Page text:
INTJ: The Architect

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The INTJ, or “The Architect” (or sometimes “The Mastermind”) is strategic, collected and will climb their way to the top of their ladders of choice.

In this article, we will explore the INTJ in detail. We hope that if you have tested as an INTJ then this article will help you to understand yourself a little better!

INTJ Meaning

The INTJ personality type (aka the Architect) is one of the of the “16 personality types” that we see in several different models based on the work of Carl Jung. These models include the Myers-Briggs Type Indicator (MBTI) and Keirsey Temperament Sorter, among others.

But what exactly does INTJ mean?

Scoring as an INTJ means your personality type is characterized as Introverted, Intuitive, Thinking and Judging. An INTJ is typically has a confident, logical, calculating approach to situations, and generally prefers reason over emotion.

This classification is based on the MBTI,  and indicates a person who is energized by spending time alone, who focuses on ideas and concepts, who makes decisions based on logic and reason, and who prefers to be planned and organized.

INTJ Traits

An INTJ is strategic, collected, calculating and organized. As introverts, the INTJ is not particularly energized by spending time with others. In fact, when they interact with others, they often only look to associate themselves with those who they find intellectually stimulating. Otherwise, they prefer to be independent.

INTJs use all of their five senses to internalize the information they are provided with. They like to address things with logic and reason, and as result tend to be innovative and realistic.

They get their nickname “The Architect” because of their uncanny ability to plan ahead and refine a vision for the future. They are able to work steadily towards their goals and maintain a polished presentation, just like an architect working on a building!

INTJ Strengths and Weaknesses

Often quiet, serious, and motivated, INTJs are dependable and focused on doing the right thing. Most INTJs believe strongly in the need for organization, and they value systems and knowledge. When a commitment to achieving a goal is made, INTJs will work hard and follow through until the job is done.

Learning facts is simple for INTJs, and they live in a world of ideas and strategic planning. Expressing feelings and putting ideas into a useful form for others can be difficult as the internal form of INTJ’s thoughts can make it difficult to communicate. Because many of the INTJ’s ideas are nonlinear, expressing ideas is a challenge.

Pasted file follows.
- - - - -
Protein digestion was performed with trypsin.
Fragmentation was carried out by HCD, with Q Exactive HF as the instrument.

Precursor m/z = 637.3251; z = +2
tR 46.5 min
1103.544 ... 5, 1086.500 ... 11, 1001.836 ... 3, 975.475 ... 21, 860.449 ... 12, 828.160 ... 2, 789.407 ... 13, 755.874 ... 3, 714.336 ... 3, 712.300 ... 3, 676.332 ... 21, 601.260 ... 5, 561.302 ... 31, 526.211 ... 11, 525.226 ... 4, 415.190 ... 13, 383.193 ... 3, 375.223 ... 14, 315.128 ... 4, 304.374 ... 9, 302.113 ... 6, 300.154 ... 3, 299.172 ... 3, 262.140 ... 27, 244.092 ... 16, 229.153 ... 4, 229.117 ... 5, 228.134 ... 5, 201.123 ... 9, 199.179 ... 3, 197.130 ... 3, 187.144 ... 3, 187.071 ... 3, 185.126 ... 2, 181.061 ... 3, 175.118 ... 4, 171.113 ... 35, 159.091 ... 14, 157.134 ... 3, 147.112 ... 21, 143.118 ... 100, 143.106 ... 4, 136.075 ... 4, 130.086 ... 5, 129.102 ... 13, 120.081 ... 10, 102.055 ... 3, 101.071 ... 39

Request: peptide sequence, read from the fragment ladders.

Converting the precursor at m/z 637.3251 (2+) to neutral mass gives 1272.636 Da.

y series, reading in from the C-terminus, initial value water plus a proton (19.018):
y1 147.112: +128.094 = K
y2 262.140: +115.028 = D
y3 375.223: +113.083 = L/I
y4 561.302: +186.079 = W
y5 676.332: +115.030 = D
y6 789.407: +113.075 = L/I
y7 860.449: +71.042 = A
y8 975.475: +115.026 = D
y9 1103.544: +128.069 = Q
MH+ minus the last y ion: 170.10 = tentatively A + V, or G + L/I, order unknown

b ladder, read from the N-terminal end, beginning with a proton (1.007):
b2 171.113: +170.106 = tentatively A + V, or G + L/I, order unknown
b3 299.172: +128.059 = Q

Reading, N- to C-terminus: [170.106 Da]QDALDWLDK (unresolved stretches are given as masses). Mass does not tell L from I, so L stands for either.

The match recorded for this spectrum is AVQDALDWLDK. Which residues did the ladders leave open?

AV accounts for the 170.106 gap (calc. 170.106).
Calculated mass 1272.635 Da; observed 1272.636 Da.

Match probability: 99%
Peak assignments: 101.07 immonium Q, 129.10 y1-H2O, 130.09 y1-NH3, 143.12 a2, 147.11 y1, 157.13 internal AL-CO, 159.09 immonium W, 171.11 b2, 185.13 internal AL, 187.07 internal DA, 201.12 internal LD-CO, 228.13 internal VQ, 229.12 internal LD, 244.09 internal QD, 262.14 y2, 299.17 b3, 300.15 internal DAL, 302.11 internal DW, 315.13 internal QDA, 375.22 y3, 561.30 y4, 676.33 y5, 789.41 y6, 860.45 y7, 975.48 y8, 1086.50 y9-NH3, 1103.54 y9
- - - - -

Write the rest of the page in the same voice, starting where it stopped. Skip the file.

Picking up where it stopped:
INTJ Cognitive Functions (Functional Stack)

Each of the 16 personality types has four cognitive functions, as introduced by Carl Jung. These functions are the two scales of Sensing-Intuition (used to process information) and Thinking-Feeling (used to make decisions), each of which can be expressed both in an extraverted manner (e.g., displayed outwardly/externally) or an introverted manner (e.g., displayed inwardly or internally). The INTJ has a ‘Ni, Te, Fi Se” cognitive stack. However, they are called the ‘NiTe” due to their top two functions. This cognitive stacks means that:

  • Dominant: Ni (internal iNtuition) is the cognitive function running in the background to process information without conscious work. The Ni function allows INTJs to see 10 steps ahead and predict what might happen in the future. It also always the INFJ to access many parts of their brain to find solutions.
  • Auxiliary: Te (external Thinking) allows INTJs to operate efficiently in all areas of life. It allows them to make decisions in the moment that make the most sense objectively.
  • Tertiary: Fi (internal Feeling) allows the INTJ to mull over details before deciding. It tells the other cognitive functions what it feels about particular things and can act as a warning system.
  • Inferior: Se (external Sensing) is the INTJs last cognitive function, which means it is not as strong as the others. This function lets INTJs connect with the world around them. This is what causes INTJs to feel drained by too much social interaction.

INTJs and Work/Career